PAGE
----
As the Vermont legislature opened recently, the full weight of Republican attacks on our public healthcare systems was laid bare for legislators and the public.
Due to federal cuts, healthcare for low-income children is at risk of being defunded, and our Federally Qualified Health Centers stand to lose millions of dollars in funding. Vermont’s free clinics, which saw an almost 10 percent increase in use in 2017, have already lost access to important funding sources.
Home health services and services for people with mental health needs, substance abuse needs, and developmental disabilities are at risk. Low-income women are particularly targeted through threats to deny Medicaid patients the ability to choose Planned Parenthood as their reproductive health provider.
Together, these attacks represent a storm in which low-income people, people with chronic health conditions, and those with disabilities are on the front lines.
In addressing these problems, we cannot forget that our healthcare system has been in a moral and human rights crisis since long before our current president took office.
It’s not new news that millions of people in the U.S., and thousands of people in Vermont can’t afford our co-pays, deductibles, and premiums. For decades, the prices charged by health insurance, hospital, and drug companies have prevented low- and middle-income people from accessing care and driven families into bankruptcy.
At the heart of the problem is a market-based system that treats healthcare as a commodity --- one in which executives and shareholders literally make money by denying care to those who need it.
In 2011, a broad movement for healthcare justice won passage of Act 48, establishing a universal healthcare system in Vermont. Act 48 states:
“The purpose of Green Mountain Care is to provide, as a public good, comprehensive, affordable, high-quality, publicly financed health care coverage for all Vermont residents in a seamless and equitable manner regardless of income, assets, health status, or availability of other health coverage.” (33 V.S.A. § 1821).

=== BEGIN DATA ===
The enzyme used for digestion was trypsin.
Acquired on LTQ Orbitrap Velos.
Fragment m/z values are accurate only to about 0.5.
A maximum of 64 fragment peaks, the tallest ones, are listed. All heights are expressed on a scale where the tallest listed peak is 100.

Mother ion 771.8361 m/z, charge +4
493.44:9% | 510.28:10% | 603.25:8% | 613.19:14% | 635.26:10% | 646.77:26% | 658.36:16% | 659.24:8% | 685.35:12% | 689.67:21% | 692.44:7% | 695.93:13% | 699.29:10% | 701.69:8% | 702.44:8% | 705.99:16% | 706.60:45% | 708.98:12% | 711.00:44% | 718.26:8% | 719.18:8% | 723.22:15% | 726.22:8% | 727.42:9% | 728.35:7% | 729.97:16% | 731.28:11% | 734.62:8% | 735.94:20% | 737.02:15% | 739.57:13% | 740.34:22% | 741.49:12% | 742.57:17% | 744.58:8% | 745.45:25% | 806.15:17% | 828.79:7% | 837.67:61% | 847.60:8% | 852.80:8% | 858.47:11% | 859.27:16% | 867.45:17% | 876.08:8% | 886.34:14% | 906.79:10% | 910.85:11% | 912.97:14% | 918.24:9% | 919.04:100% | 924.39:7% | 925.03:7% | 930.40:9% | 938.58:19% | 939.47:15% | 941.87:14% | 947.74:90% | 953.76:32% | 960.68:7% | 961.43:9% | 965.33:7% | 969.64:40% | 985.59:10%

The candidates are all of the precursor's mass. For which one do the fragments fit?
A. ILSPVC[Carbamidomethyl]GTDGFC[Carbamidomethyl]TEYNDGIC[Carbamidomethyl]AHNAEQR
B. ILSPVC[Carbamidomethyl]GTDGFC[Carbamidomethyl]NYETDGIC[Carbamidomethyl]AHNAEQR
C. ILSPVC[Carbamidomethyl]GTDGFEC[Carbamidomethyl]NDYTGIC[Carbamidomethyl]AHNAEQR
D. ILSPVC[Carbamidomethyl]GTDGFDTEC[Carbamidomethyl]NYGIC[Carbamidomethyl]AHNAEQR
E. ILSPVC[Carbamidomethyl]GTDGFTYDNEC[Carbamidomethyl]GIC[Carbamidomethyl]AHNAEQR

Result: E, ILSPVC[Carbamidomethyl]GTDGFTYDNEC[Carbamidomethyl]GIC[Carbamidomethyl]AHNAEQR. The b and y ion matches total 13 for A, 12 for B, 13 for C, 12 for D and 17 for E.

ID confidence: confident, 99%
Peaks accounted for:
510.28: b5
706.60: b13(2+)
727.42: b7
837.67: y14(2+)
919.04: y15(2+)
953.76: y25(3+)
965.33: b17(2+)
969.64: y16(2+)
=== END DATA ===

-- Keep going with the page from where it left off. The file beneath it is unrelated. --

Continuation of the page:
However, in 2014, former governor Peter Shumlin and the Vermont legislature abandoned that promise. This betrayal came despite studies showing that under Green Mountain Care, 9 out of 10 Vermont families would see higher net incomes, in addition to higher quality and more expansive healthcare.
In the midst of the current maelstrom, Act 48 provides Vermont’s elected officials with a clear path towards resolving the crisis at its roots.
Finishing the work of designing and implementing a publicly financed healthcare system would by no means solve all our healthcare problems -- some of which can only be addressed through ending systemic poverty, racism, and gender bias. It would, however, provide the foundation for a healthcare system rooted in values of equity and universality. Only through coming together can we raise the revenue necessary to provide essential healthcare services to all Vermont residents.
Unfortunately, it appears that some legislators are missing the forest for the trees, focusing on piecemeal reforms or band-aids designed to prop up the failing health insurance market. The All Payer / Accountable Care Organization model appears only to consolidate the monopoly power of UVM Medical Center, while failing to lower individual costs for patients. Meanwhile, our governor is pursuing a strategy of whipping up resentment among working-class taxpayers by attempting to turn some of us against our neighbors who have health insurance through union jobs in the public sector. Neither union nor non-union workers benefit from this race to the bottom.
Our response, instead, must be to raise the bar by fighting for all medically necessary care to be provided as a public good and a human right for everyone in our communities. While the current crisis is affecting people in all fifty states, it is only Vermont which has a universal healthcare system on the books. Act 48 provides the template and vision to get us through the storm and to build a more just and sustainable healthcare system for the generations to come.
Ellen Schwartz is president of the Vermont Workers’ Center and a resident of Brattleboro.